Burn's Night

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The Night

Tomorrow night, Scots all over the world will gather together. To sing, to dance, to make merry and have a good time. One of Scotland's greatest national holidays, Burn's Night, isn't just celebrated in just this country but all over the world by people of Scottish descent. After some searching, I've found many a sold out Burn's supper from America to Australia. Just goes to show, everyone loves the Scots!

The Man Himself

Despite the renown of the day, some may not be quite as familiar with Robert Burns himself. Just who is he? Put simply, he's a genius wordsmith. Described by many as not just the best poet in Scotland but potentially, the world. He encompsses the humour and sincerity of the Scot in his poetry such as in Tam o' Shanter with lyrics like;

O Tam! had'st thou but been sae wise,
As ta'en thy ain wife Kate's advice!
She tauld thee weel thou was a skellum,
A blethering, blustering, drunken blellum

His Scots tongue carried through all of his works and becoming legendary around the world.


The traditional Burn's Supper begins with the arrival of the guests, who are piped into the main gathering hall, followed by an address by the Chair, welcoming all in attendance. Next, a prayer. The Selkirk Grace; 

Some hae meat and canna eat,
And some wad eat that want it;
But we hae meat, and we can eat,
Sae let the Lord be thankit.

The guests stand to attention when the main guest arrives. The haggis! It's piped through the room on a silver platter preceeded by the chef and the speaker. The Burns Poem "To A Haggis" is spoken, the guests toast it and thus begins the feast.

Glorious Food

The typical Burn's Supper is made up of a traditional Scottish meal, with a starter of cock-a-leekie soup followed by haggis, neeps and tatties and finished with  clootie dumpling. A tried and true Scottish feast! From here on the entertainment can vary but there will always be performances of Burns songs and poems. After this, the speaker gives a speech on the life and times of Rabbie Burns with a toast to his immortal memory.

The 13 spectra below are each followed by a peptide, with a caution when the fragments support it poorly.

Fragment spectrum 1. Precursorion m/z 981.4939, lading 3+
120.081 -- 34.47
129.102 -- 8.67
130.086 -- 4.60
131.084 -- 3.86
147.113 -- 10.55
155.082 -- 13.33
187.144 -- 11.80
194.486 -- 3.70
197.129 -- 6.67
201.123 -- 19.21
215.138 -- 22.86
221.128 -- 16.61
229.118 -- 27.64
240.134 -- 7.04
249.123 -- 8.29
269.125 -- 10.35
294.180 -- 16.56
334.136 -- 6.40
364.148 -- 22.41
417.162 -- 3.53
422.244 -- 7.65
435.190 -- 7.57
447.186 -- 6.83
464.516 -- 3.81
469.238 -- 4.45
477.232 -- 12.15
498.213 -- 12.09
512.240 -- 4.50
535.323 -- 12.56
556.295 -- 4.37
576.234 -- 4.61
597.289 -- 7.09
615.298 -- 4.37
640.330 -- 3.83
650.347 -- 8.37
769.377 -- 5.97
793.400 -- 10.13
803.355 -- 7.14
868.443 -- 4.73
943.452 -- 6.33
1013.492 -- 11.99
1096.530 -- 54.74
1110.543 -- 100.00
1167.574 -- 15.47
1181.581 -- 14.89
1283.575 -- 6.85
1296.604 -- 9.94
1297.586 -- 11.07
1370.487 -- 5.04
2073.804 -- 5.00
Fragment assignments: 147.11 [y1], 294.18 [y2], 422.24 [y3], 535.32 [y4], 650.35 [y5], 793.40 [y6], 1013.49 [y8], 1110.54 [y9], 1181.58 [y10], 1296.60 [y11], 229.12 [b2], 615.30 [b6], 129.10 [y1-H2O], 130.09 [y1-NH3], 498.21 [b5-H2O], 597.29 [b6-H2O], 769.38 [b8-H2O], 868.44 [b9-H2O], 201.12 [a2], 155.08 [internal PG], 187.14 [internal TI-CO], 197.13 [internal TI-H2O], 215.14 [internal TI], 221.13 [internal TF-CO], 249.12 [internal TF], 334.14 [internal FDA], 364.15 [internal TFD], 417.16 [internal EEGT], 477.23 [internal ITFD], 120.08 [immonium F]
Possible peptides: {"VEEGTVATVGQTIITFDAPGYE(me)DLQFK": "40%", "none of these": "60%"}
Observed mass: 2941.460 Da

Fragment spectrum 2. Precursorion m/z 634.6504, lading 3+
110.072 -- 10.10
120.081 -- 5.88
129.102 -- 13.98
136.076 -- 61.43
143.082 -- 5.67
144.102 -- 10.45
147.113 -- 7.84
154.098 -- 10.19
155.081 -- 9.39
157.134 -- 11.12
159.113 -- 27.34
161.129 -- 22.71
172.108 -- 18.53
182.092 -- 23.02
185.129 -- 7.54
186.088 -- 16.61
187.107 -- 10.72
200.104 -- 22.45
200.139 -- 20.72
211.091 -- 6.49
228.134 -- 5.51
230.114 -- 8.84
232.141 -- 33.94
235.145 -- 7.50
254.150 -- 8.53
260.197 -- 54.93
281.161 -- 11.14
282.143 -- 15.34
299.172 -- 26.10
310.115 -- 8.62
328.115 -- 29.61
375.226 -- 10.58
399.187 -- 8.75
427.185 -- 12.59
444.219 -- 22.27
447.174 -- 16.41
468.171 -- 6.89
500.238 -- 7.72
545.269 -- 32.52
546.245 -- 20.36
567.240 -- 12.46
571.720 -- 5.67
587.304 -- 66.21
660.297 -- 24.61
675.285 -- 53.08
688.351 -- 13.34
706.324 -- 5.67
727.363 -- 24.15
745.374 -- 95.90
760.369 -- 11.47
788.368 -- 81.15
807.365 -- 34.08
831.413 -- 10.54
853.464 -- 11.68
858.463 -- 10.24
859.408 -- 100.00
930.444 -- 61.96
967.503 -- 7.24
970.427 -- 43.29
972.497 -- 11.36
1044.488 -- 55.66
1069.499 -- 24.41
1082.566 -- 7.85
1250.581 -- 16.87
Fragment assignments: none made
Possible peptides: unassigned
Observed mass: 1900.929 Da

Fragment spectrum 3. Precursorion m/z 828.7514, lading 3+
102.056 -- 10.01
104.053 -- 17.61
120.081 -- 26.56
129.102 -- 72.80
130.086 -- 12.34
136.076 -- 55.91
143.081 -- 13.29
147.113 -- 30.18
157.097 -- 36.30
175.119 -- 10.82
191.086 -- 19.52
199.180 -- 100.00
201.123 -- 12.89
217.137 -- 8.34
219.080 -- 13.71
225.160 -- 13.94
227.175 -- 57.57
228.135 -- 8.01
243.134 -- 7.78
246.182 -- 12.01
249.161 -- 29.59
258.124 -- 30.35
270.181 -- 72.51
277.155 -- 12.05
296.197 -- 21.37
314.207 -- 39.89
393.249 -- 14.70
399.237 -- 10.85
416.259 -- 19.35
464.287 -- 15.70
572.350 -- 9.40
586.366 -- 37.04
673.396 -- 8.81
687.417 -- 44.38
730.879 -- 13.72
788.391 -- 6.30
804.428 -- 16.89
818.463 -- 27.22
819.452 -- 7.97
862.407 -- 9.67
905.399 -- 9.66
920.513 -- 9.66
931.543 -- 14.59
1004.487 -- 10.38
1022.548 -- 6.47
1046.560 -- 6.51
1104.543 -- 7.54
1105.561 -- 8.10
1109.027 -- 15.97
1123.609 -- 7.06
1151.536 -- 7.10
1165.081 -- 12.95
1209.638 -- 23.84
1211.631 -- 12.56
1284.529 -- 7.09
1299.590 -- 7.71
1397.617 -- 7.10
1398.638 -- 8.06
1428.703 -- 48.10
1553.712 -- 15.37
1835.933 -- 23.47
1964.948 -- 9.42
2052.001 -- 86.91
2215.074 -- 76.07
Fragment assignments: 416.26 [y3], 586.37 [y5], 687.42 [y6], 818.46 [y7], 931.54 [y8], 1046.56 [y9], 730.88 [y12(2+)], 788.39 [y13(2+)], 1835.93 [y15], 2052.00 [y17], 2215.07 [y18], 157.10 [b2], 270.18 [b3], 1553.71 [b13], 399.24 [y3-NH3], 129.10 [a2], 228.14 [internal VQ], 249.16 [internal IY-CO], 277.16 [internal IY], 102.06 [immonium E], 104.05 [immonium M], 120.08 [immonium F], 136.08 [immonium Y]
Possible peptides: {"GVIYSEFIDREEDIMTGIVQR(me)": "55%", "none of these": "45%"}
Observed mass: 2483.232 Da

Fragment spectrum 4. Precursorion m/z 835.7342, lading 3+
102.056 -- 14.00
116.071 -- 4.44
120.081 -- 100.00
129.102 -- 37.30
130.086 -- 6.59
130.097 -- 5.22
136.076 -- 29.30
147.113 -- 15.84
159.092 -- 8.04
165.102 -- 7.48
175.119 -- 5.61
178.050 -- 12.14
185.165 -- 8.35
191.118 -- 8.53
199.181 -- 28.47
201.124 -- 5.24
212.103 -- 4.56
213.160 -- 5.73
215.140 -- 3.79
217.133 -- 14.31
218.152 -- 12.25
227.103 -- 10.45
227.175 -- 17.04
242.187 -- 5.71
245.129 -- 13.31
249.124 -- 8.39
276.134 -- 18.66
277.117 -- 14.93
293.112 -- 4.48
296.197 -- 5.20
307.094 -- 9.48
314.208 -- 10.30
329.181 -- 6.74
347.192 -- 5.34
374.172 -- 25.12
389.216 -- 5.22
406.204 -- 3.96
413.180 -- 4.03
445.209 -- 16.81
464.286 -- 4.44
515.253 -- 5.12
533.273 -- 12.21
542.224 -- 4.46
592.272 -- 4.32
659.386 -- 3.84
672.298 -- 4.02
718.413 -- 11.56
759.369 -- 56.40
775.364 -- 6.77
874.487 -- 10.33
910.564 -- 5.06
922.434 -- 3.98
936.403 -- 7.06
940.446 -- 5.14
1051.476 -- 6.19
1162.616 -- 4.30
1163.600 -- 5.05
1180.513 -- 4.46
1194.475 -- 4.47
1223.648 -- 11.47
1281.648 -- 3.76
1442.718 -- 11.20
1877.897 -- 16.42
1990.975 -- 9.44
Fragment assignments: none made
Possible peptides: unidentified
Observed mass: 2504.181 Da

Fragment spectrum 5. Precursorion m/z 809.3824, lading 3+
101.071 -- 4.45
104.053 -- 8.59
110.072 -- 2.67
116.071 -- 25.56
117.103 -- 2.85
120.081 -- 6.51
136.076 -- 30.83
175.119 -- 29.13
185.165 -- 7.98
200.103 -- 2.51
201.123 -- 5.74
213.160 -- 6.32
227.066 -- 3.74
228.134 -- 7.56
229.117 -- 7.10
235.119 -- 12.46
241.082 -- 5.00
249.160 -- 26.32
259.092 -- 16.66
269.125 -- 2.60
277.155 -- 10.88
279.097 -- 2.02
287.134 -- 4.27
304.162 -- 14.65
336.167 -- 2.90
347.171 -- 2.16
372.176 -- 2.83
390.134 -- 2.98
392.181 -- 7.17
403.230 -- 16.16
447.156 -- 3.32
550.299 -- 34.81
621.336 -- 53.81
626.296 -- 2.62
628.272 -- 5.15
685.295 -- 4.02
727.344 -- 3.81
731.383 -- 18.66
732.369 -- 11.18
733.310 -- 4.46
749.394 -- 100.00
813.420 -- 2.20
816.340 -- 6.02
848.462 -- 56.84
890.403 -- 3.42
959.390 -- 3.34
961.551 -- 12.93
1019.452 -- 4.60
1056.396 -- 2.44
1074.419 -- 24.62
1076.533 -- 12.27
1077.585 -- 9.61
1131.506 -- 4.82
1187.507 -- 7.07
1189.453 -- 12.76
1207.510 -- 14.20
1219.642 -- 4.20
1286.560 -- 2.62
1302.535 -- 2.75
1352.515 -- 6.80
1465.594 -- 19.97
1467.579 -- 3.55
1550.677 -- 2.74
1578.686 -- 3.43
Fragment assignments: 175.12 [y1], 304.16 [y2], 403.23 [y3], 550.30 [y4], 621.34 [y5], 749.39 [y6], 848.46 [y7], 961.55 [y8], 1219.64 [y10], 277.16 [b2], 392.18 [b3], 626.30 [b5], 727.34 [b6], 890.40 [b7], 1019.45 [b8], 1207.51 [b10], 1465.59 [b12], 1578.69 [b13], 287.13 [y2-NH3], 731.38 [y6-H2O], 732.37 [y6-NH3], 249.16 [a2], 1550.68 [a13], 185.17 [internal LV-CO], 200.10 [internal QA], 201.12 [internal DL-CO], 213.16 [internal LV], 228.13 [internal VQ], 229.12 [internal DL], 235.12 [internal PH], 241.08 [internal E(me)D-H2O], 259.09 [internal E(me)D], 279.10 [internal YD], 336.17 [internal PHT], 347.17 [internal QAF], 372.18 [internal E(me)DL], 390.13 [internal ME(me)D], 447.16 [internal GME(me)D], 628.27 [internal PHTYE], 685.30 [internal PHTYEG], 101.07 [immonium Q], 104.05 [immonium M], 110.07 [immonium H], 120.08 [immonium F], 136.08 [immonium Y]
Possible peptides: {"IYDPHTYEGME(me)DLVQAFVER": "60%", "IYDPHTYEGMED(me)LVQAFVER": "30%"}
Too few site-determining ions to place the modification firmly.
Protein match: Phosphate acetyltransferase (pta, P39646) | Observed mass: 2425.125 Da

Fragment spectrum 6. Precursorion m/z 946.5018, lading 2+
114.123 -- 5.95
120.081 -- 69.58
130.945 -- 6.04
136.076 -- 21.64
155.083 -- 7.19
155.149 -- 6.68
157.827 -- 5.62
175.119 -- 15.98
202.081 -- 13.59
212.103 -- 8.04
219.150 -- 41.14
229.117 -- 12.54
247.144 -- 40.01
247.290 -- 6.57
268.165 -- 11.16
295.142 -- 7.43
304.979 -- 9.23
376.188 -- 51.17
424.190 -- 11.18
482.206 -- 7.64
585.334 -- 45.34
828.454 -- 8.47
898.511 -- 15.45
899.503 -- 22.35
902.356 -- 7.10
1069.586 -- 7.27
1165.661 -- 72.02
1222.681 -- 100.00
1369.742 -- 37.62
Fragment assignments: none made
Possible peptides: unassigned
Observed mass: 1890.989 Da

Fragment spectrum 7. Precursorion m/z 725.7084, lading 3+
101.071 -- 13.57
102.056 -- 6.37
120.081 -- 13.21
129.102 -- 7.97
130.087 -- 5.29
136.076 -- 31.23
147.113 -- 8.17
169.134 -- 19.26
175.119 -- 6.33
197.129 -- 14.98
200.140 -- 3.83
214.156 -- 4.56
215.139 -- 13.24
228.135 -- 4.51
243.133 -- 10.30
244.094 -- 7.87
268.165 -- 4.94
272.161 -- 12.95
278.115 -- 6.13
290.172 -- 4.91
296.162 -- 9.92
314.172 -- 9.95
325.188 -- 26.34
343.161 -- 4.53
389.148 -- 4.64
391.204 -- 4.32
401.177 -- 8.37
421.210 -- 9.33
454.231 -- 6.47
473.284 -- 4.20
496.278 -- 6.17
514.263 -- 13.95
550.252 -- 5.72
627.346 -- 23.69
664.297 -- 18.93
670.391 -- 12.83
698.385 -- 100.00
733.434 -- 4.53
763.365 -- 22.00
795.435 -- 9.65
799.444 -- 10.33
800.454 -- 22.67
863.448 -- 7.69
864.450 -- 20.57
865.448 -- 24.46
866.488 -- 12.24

Wrapping Up

The night concludes with more entertainment, a toast to the lassies and toast to the men and finally the guests sing Auld Lang Syne. A good time is had by all and the night ends. Burns night is important not just as an event but as a true dedication to the man and Scottish culture as a whole. It's all about national pride and the sense that even after more than 300 years after his death we still gather in this ceremony to toast, to the haggis!

Fair fa' your honest, sonsie face,
Great chieftain o the puddin'-race!
Aboon them a' ye tak your place,
Painch, tripe, or thairm:
Weel are ye worthy o' a grace
As lang's my arm.

The groaning trencher there ye fill,
Your hurdies like a distant hill,
Your pin wad help to mend a mill
In time o need,
While thro your pores the dews distil
Like amber bead.

His knife see rustic Labour dight,
An cut you up wi ready slight,
Trenching your gushing entrails bright,
Like onie ditch;
And then, O what a glorious sight,
Warm-reekin, rich!

Then, horn for horn, they stretch an strive:
Deil tak the hindmost, on they drive,
Till a' their weel-swall'd kytes belyve
Are bent like drums;
The auld Guidman, maist like to rive,
'Bethankit' hums.

Is there that owre his French ragout,
Or olio that wad staw a sow,
Or fricassee wad mak her spew
Wi perfect scunner,
Looks down wi sneering, scornfu view
On sic a dinner?

Poor devil! see him owre his trash,
As feckless as a wither'd rash,
His spindle shank a guid whip-lash,
His nieve a nit;
Thro bloody flood or field to dash,
O how unfit!

But mark the Rustic, haggis-fed,
The trembling earth resounds his tread,
Clap in his walie nieve a blade,
He'll make it whissle;
An legs an arms, an heads will sned,
Like taps o thrissle.

Ye Pow'rs, wha mak mankind your care,
And dish them out their bill o fare,
Auld Scotland wants nae skinking ware
That jaups in luggies:
But, if ye wish her gratefu prayer,
Gie her a Haggis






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